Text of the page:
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Lexington sues KU in court. It wants judge to order utility to stop clear-cutting trees

·3 min read

The city of Lexington has sued Kentucky Utilities in state court and wants a Fayette Circuit Court judge to issue a temporary injunction, stopping the utility company from cutting trees under major transmission lines in Fayette County.

The lawsuit, filed late Wednesday, alleges KU has overstepped its easement by cutting down trees taller than 15 feet. The city is asking for unspecified monetary damages and an immediate injunction that would stop the utility giant from cutting down trees while the case proceeds through the courts.

Lawyers for the city said in court documents that a 1982 state Supreme Court case regarding KU’s easement says the company is limited to only what is “reasonable and is necessary to the natural and reasonable use of its primary easement.”

People protest as workers prepare to cut trees underneath KU utility lines along Lansdowne Drive in Lexington, Ky., on Wednesday, Dec. 1, 2021.
People protest as workers prepare to cut trees underneath KU utility lines along Lansdowne Drive in Lexington, Ky., on Wednesday, Dec. 1, 2021.

KU’s tree cutting practices are not necessary or reasonable, city officials argued in court documents.

Lawyers for the city also argue trees provide economic and other benefits including improving stormwater run off.

“Kentucky Utilities’ current mitigation practices are insufficient and do not adequately compensate LFUCG for the damage, economic or otherwise, caused by the company’s clear-cutting of trees posing no immediate threat to electric service,” the lawsuit says.

Kentucky Utilities said it will fight the temporary injuncture.

“We plan to oppose the motion, and I would stress again that our work is critical to the safety and reliability of the system,” said Daniel Lowry, a spokesman for KU. “We respect the mayor and city council members, and that is why we have met with them more than 20 times on this issue, and have agreed to modify our approach temporarily and focus only on trees that pose immediate risk.”

The lawsuit was filed after more than a year of back-and-forth between the utility company and the city over KU’s tree cutting policy. The utility gave no notice to the city when it clear-cut trees on Southpoint Drive in 2020, the lawsuit alleges.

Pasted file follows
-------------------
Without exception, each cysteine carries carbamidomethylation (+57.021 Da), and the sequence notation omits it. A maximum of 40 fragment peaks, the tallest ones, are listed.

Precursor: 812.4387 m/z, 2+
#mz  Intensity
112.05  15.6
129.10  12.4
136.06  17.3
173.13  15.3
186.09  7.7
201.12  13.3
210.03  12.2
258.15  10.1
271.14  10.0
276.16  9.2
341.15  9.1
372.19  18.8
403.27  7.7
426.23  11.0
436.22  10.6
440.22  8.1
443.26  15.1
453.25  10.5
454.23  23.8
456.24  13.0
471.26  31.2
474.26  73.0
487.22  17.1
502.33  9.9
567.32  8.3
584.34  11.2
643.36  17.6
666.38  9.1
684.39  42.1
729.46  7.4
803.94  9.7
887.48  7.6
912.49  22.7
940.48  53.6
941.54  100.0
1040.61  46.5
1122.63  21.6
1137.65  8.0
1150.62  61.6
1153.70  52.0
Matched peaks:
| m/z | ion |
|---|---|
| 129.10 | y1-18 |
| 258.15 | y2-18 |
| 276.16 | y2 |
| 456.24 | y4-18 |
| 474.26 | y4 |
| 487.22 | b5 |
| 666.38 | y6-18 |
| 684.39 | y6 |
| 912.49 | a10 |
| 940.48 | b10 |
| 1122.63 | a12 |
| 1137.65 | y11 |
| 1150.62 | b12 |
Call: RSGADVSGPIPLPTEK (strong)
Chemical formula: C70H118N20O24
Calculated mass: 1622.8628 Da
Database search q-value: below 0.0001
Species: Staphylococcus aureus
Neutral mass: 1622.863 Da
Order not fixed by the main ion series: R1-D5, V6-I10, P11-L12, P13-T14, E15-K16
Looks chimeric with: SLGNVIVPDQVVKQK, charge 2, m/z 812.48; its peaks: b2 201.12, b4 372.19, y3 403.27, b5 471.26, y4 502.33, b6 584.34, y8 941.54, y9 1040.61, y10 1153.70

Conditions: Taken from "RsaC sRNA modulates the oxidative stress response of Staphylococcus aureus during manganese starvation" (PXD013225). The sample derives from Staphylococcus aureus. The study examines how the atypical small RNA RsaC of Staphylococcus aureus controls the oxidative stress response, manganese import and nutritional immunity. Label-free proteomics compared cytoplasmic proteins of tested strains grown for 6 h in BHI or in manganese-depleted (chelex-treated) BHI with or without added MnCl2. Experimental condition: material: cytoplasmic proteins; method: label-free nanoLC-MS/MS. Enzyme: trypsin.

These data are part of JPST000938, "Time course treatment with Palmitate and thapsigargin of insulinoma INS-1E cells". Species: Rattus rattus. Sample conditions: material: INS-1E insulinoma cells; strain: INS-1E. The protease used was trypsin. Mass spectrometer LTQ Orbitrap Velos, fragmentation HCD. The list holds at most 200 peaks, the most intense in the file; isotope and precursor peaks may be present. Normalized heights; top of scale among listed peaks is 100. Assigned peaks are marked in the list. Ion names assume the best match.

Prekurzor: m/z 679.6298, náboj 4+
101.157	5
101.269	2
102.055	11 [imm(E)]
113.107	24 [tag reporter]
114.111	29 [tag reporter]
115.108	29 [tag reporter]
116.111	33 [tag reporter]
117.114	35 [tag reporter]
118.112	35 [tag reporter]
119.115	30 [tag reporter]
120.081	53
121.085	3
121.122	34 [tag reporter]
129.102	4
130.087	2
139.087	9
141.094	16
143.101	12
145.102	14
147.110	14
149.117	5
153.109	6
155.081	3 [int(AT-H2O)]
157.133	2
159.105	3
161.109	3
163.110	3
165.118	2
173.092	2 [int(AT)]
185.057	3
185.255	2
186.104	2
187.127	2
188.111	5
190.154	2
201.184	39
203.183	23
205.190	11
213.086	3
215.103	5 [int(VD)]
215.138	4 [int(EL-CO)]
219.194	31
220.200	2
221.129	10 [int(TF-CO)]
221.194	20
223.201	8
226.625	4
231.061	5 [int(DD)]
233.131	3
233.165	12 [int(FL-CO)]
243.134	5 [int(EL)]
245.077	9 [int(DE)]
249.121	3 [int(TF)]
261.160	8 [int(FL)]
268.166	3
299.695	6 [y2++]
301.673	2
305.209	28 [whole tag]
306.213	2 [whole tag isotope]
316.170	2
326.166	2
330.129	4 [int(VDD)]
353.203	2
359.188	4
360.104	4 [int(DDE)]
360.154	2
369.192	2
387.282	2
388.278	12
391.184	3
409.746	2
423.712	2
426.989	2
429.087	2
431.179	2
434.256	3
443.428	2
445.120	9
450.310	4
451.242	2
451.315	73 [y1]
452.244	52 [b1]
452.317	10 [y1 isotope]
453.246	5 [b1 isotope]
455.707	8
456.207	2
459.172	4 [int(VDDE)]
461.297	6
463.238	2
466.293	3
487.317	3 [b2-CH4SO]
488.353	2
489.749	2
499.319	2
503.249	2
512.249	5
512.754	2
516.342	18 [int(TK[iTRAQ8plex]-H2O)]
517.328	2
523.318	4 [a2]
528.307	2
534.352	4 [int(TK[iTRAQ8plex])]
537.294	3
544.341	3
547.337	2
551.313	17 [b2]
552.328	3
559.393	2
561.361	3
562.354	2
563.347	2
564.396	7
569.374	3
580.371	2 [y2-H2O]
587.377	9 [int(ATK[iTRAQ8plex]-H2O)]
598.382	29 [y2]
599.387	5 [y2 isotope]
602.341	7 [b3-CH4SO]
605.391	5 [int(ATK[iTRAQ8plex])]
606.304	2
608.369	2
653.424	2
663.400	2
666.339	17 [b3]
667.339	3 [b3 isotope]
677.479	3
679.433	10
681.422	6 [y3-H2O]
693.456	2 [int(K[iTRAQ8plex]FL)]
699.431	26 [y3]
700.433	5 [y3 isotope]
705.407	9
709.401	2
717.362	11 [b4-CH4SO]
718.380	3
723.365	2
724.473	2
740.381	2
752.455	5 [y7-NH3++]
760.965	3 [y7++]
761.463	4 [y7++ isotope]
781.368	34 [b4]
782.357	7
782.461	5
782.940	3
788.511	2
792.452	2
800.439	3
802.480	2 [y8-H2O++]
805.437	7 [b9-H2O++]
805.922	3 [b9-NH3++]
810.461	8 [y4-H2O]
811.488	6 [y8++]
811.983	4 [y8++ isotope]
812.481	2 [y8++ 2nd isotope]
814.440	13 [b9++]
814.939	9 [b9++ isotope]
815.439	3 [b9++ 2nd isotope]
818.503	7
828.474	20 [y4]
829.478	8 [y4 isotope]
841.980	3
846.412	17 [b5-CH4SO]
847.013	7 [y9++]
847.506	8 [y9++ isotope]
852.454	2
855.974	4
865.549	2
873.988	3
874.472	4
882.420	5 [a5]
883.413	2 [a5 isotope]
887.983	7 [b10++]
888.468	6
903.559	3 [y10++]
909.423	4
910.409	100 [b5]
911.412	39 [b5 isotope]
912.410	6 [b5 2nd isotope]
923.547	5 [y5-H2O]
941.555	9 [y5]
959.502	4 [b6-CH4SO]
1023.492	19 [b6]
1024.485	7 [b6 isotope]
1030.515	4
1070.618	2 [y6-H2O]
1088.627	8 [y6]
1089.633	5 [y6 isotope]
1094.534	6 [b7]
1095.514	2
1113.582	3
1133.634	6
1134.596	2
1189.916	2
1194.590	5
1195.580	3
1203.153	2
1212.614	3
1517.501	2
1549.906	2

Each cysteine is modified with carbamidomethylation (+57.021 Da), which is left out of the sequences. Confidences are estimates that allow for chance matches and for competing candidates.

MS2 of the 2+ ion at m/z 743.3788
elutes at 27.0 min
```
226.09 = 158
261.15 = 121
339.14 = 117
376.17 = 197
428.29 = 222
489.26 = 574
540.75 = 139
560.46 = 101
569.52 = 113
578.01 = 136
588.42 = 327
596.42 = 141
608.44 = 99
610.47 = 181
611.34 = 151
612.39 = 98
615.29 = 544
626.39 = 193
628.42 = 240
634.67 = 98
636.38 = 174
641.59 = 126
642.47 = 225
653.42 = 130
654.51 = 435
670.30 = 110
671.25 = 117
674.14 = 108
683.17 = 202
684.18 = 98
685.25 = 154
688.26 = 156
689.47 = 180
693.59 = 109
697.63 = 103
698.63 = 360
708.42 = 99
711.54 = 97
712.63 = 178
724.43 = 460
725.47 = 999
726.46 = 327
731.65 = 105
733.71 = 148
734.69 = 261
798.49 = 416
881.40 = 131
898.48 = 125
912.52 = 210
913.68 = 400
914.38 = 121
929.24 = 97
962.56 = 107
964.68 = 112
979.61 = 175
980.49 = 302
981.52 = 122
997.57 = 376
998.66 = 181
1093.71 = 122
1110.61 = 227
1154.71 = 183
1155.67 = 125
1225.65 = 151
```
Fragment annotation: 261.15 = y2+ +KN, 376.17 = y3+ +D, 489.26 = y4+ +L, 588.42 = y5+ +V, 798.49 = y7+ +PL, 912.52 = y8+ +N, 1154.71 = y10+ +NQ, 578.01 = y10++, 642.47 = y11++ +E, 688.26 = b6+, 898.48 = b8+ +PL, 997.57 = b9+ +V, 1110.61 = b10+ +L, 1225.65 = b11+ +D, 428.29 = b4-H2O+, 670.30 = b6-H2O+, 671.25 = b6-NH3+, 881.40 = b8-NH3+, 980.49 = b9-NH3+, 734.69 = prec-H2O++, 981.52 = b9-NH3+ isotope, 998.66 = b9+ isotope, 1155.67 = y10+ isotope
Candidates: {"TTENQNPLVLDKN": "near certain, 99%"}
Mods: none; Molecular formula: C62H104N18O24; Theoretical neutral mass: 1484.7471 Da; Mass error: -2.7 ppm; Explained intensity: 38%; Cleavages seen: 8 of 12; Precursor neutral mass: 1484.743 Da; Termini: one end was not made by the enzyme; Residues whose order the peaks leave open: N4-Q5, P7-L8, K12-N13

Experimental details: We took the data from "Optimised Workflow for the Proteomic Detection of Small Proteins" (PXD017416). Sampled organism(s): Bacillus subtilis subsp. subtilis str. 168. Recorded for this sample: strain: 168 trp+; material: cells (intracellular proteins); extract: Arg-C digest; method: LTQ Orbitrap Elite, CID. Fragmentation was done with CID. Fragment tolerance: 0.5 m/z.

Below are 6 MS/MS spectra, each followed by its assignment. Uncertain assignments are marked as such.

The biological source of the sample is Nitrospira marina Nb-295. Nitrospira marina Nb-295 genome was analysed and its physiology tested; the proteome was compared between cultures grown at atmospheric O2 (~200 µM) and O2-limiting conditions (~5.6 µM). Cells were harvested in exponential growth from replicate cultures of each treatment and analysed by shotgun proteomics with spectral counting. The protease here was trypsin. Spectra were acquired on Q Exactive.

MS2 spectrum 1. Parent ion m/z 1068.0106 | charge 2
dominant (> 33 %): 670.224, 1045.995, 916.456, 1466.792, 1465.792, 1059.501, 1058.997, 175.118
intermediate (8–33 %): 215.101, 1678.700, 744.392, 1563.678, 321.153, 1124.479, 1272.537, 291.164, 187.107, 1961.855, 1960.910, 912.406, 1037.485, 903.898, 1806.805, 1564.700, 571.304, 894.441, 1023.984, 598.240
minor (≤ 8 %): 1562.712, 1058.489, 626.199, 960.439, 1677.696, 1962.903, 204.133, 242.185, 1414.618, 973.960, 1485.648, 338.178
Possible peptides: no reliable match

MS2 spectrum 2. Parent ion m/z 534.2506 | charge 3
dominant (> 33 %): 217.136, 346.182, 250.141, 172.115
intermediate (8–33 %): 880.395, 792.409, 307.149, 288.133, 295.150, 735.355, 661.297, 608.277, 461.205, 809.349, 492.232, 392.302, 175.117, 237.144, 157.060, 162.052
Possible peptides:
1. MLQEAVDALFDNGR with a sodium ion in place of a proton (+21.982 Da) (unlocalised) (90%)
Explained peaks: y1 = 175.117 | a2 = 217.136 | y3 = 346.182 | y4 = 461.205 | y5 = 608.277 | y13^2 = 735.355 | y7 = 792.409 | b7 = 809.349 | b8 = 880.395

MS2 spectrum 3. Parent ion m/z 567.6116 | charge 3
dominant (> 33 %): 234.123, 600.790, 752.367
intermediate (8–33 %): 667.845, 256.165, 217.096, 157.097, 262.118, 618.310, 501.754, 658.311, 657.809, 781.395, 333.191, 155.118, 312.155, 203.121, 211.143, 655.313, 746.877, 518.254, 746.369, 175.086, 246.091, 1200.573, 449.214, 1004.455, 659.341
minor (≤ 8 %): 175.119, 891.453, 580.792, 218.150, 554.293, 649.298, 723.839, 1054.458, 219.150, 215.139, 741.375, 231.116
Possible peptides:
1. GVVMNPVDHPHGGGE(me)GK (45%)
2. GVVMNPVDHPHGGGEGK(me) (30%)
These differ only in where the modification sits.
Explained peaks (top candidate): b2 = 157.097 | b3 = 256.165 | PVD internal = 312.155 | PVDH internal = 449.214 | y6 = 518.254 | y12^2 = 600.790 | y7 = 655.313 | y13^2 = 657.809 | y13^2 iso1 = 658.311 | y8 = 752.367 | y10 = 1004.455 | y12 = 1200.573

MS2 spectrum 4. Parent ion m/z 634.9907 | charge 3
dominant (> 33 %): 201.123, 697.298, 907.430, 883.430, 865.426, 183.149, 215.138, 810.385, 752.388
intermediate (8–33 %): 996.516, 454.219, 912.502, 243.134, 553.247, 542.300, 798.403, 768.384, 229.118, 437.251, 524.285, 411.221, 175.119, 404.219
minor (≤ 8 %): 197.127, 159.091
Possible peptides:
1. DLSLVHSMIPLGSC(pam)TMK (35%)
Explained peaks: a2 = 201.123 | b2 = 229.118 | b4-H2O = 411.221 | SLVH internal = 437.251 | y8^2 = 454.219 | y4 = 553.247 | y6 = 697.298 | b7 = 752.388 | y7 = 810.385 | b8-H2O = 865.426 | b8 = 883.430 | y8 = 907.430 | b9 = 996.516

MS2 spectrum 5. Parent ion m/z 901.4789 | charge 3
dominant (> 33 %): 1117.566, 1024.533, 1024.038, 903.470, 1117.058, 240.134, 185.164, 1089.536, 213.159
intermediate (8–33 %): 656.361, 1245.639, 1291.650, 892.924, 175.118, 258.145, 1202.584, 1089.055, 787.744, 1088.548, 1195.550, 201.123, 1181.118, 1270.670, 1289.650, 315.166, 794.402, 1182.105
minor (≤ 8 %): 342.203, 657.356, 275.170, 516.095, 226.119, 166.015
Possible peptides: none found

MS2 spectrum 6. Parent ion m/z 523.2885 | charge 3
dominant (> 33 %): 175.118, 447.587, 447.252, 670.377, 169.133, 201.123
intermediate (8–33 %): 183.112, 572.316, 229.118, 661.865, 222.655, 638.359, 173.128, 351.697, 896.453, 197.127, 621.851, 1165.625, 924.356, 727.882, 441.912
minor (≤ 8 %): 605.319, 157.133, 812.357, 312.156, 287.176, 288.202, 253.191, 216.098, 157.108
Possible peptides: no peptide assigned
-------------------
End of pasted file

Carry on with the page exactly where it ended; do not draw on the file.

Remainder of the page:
“Kentucky Utilities’ extreme and unilateral tree removal practice of clear-cutting trees within Lexington-Fayette County’s urban forest and the right-of-way that pose no immediate threat to electric service results in economic damage to Lexington-Fayette County and its citizens,” the lawsuit said.

Kentucky Utility officials have stressed they are replanting trees that have to be cut. Not all trees over 15 feet have been axed.

In addition to clearance between the tree and the line, there also needs to be enough clearance so KU crews can work on the line safely, KU officials have said.

Over the past six years, one in six outages in the Lexington area were a result of vegetation issues, KU officials have said. KU has also said that its more aggressive tree cutting policy has resulted in an overall 40 percent reduction in outages throughout its service area.

KU switched from cyclical trimming of trees to clear-cutting trees over 15 feet under transmission lines in 2014. However, that policy was not implemented in urban areas until 2019.

Earlier on Wednesday, KU agreed to leave some trees that were scheduled to be chopped along the Lansdowne Drive median after Mayor Linda Gorton stepped in to negotiate an agreement between the utility company and protesters. Wednesday was the second day of protests along Lansdowne Drive.

In addition to the Lansdowne Drive median, KU crews are also cutting trees under a transmission line in the Fairways at Lakeside area.

In addition to the lawsuit, city officials said earlier this week that they also plan to file a complaint with the Public Service Commission, which oversees utility companies. That complaint will likely be filed early next week, city officials said.

KU agrees to temporarily modify tree-cutting plans after renewed protests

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